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I Want to be a Rancher

July 1, 2010
By: Kevin Spafford, Farm Journal Columnist
 
 

Q: I am almost 12 years old, and I want to be a rancher. How do I ask Dad and Grandpa what happens next? How do I make sure I’m responsible enough?

A: You are already demonstrating a great deal of maturity and responsibility by asking how to talk to Dad and Grandpa about your goal of one day becoming an active member of the family ranch. I congratulate your insight and sincerely hope my answers help.

The answers I offer aren’t simple. It won’t be easy to engage the adult generation in meaningful conversations regarding the future, especially as it relates to succession. From Dad and Grandpa’s perspective you’re still very young, so it will seem too soon to talk about your career. During the next several years many unforeseen factors may change your intentions. It is up to you to follow your dreams and create the life you desire.

Dad and Grandpa will wrestle with many thoughts and emotions before they have a serious discussion with you about the future. To them you’ll always be a son or grandson, so they will treat you as younger and less experienced. They will rely on the experiences and feelings they remember from when they were your age. I say this not to discourage you but to help you understand them better.

Remember, Dad and Grandpa are also father and son. They’ll have different points of view on the how, when and what to teach you. New ideas will not always be welcome, but if you understand their point of view you can position yourself to become a successful partner in the operation.

Please keep the following three points in mind as you think about your future and visit with Dad and Grandpa. First, ranching is not a birthright, it’s a privilege. Many children think that Mom, Dad, Grandma or Grandpa owes them a place on the ranch. Nothing is further from the truth. These privileges are earned.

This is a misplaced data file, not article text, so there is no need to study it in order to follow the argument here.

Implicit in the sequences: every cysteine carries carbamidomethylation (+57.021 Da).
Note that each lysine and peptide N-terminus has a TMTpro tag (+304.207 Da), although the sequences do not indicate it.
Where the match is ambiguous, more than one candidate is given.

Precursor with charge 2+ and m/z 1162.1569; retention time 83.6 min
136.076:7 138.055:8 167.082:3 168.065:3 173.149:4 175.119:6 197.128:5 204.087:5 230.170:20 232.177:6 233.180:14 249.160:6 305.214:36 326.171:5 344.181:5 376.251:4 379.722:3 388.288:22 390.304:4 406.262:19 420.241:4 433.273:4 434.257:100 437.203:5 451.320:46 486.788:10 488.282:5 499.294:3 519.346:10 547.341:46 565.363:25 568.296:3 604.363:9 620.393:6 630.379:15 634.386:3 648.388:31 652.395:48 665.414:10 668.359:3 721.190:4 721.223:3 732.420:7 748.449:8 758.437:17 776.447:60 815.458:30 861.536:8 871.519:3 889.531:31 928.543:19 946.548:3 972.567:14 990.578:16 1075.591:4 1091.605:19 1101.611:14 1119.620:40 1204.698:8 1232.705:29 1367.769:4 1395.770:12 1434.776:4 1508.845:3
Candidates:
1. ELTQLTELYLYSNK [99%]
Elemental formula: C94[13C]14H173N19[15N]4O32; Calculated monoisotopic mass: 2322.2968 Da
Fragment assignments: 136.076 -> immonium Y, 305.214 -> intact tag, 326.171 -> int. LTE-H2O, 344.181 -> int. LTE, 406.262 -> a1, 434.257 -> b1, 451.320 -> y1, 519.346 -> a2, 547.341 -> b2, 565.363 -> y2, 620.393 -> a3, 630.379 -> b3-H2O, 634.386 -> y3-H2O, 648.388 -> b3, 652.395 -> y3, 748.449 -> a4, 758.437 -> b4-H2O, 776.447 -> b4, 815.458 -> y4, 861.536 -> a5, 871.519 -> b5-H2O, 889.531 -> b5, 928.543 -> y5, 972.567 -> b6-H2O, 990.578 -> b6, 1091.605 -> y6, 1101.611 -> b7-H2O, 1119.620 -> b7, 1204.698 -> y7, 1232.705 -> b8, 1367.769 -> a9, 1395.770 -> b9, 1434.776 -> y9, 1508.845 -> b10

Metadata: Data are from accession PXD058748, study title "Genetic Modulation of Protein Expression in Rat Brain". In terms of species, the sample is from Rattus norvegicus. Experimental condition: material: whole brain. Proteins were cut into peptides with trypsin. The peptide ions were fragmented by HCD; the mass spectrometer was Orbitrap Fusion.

Second, a successful rancher must know the business side of ranching as well as the physical work. The ag industry is challenging. Success requires a sharp mind and an iron will.

Third, the ability to work with others is an important skill for an aspiring rancher. Coworkers respond to good leaders who know how to get their hands dirty and have the ability to communicate well with others.

Starting right now, I recommend that you begin to act like the leader you hope to become. That’s how you earn respect.

Good leaders are good followers. They know it takes a team of dedicated people to run a successful business.

Good leaders are also good learners. They understand that achievement is built on the skills and abilities of each person involved in the operation.

Good leaders are good workers. They work hard and do their jobs with enthusiasm.

There are a handful of questions you should ask your Dad and your Grandpa now that will help you to better understand the ranch, their outlook on the future and your role in the growth and development of the operation.

Ask Dad:

"What is the best agricultural college in the U.S., and how do I best prepare to attend?"

"If money were not an issue, how would you grow the ranch?"

"What skills and abilities will be necessary to run a successful cattle operation?"

Ask Grandpa:

"Please help me write a history of our family’s ranch—including how the ranch started, what has changed throughout the years and the important milestones."

"What are the most important responsibilities on the ranch?"

"Who is the best rancher you know, and why?"

From your note, it sounds like you already have a good head and strong will. If you apply those traits responsibly, Dad and Grandpa will respect your intent and take your interests seriously. Please let me know how your conversations go. If I can be of help to you again, don’t hesitate to contact me.

 

YOU CAN SEND YOUR OWN QUESTIONS TO KEVIN AT LEGACYPROJECT@FARMJOURNAL.COM.

 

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FEATURED IN: Legacy Project - Legacy Project 2010 Report

 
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